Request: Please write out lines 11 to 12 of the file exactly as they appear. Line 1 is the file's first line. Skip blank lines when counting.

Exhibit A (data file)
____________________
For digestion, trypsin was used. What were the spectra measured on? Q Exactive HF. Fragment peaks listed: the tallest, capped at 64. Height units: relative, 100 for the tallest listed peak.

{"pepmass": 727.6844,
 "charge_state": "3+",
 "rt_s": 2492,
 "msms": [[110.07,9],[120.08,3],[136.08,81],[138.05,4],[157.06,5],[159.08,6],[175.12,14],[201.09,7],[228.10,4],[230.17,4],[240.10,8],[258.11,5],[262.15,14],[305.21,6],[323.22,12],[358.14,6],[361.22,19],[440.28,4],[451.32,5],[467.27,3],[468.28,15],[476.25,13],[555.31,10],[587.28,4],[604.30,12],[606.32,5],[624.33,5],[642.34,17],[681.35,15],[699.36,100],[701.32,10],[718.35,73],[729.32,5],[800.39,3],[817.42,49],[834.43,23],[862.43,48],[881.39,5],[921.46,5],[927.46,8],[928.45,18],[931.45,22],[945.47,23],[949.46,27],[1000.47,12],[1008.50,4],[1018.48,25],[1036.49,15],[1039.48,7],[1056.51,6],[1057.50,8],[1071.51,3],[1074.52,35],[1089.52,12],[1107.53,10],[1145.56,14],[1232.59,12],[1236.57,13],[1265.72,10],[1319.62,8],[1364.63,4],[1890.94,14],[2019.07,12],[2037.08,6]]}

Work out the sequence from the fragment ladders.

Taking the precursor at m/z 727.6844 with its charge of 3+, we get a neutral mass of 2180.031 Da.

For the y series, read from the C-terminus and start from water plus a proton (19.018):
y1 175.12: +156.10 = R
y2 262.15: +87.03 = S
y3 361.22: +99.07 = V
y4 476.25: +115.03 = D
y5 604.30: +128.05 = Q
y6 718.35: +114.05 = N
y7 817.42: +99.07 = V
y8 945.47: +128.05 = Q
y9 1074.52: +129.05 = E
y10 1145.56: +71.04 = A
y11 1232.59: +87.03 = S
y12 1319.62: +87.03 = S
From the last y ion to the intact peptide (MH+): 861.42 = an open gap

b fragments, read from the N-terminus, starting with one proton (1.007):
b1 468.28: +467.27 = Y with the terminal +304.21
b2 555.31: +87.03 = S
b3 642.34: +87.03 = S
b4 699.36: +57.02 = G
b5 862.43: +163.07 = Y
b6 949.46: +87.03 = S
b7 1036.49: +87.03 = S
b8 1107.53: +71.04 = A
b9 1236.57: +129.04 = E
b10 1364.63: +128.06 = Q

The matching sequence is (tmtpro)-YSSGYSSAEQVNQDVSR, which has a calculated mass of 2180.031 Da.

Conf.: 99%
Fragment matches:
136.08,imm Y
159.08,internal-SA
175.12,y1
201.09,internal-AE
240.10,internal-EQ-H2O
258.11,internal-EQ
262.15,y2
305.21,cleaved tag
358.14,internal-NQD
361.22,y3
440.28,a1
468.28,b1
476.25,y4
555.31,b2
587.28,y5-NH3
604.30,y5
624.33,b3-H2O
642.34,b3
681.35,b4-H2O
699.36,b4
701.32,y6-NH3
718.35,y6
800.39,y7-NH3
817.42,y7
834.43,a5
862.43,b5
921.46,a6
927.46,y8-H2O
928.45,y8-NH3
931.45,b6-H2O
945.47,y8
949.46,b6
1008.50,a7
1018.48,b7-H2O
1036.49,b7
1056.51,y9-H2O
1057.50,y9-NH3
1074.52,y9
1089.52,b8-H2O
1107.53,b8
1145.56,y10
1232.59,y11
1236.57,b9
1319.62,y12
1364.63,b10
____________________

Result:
y3 361.22: +99.07 = V
y4 476.25: +115.03 = D